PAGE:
Written by davidjreilly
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Tuesday, 15 May 2007

Since 2003 there have been so few public demonstrations that, given the widespread discontent with the government, it would not be difficult to believe that quietly in 2004 the right to free speech and protest were criminalised with a mandatory sentence of death by teabagging. Yet like illegal music, pornography and paedophilia the internet is set to breath new life into a nearly forgotten pursuit, online democracy is here and is set to start about 'some kind of push-button tyranny of the majority.'

Despite still being in its infancy, the e-petition is forcing the government to take notice as 1.8 million people committed their name to screen to state the somewhat obvious fact that they are opposed to the plan to introduce road charges and vehicle tracking. No. 10's beleaguered website has also had other matters brought to its attention; by sections of society other than rocket munching 4 by 4 driving Daily Mail readers. Preventing the Deputy prime-minister from eating any more pies, allowing mice to travel free on public transport and stopping Patricia Hewitt from speaking like a 'condescending tw*t,' are all campaigns that are gaining more public support by the day, so much so that Transport Minister Douglas Alexander referred to the man who developed the petition page of the No. 10 website; which allows the nation to express it's fundamental democratic right to expression, as a 'prat.'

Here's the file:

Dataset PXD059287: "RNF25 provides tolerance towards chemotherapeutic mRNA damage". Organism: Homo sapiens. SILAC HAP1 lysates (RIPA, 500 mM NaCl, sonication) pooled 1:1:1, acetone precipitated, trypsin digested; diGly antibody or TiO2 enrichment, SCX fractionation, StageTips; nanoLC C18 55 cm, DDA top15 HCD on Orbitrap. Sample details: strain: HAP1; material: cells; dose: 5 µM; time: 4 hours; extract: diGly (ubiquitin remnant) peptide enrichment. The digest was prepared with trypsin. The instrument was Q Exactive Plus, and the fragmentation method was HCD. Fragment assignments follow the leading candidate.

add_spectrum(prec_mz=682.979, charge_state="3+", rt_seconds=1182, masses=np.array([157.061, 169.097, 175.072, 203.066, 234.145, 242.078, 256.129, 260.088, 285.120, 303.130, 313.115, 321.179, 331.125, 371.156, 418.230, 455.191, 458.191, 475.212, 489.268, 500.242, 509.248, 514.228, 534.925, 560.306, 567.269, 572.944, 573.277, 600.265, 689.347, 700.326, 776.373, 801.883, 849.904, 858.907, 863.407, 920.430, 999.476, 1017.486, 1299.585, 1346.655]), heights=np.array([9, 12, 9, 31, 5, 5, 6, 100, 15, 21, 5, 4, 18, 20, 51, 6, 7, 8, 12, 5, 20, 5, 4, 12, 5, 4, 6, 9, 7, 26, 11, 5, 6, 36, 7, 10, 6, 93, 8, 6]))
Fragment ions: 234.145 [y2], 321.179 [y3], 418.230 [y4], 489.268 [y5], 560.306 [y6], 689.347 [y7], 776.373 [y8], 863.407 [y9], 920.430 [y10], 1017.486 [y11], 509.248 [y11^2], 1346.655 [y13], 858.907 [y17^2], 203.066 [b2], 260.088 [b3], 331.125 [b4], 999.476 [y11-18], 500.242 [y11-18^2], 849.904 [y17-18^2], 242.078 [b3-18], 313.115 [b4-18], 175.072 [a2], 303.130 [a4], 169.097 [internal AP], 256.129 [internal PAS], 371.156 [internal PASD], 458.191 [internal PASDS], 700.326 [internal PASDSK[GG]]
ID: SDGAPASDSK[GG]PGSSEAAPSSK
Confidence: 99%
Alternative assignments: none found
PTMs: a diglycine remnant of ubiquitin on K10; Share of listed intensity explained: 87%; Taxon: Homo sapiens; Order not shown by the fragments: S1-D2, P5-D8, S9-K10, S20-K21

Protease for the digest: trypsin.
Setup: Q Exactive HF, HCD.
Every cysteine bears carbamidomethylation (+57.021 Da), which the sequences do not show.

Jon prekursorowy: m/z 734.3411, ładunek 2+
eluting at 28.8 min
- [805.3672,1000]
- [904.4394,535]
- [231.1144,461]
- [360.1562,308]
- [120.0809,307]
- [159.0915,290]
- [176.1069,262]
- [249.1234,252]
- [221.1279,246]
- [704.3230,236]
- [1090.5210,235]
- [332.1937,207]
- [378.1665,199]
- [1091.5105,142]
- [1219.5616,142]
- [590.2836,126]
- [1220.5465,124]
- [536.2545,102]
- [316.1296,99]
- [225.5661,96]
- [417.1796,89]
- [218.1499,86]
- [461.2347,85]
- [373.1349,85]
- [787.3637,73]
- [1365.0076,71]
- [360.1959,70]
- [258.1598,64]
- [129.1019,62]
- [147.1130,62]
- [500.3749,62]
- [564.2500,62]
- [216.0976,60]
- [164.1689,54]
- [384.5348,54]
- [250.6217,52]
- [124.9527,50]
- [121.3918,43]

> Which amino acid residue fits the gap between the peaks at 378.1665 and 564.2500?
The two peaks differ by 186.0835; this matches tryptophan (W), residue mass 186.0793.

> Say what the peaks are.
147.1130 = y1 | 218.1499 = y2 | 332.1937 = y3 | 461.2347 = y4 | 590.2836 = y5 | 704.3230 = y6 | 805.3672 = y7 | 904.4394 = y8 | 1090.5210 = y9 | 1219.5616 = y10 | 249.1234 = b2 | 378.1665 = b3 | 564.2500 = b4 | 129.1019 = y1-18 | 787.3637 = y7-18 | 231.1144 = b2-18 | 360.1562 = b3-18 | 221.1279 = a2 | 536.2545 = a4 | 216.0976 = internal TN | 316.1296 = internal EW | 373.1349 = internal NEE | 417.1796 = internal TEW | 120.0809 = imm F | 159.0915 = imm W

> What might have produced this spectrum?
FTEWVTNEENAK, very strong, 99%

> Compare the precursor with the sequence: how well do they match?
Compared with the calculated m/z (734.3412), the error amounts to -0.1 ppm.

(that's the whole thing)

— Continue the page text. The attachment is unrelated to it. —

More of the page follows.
It remains to be seen if the government is capable of learning lessons... you should never throw a brick to a man without arms in a greenhouse, since both outcomes are bad, but to be forced to learn your lesson by subjecting yourself to both eventualities is nothing short of absurd. Tony Blair's commitment to openness seemed a wonderful concept at it's inception, it's result was of course that he, and many other senior Labour figures, have faced interviews under caution and, still potential criminal proceedings over the loans and cash for peerages scandals. Criminal proceedings and wilfully ignoring the resolve of the public is hazardous ground in politics, inhabited only by those too dumb to help.

The story above is a satire or parody. It is entirely fictitious.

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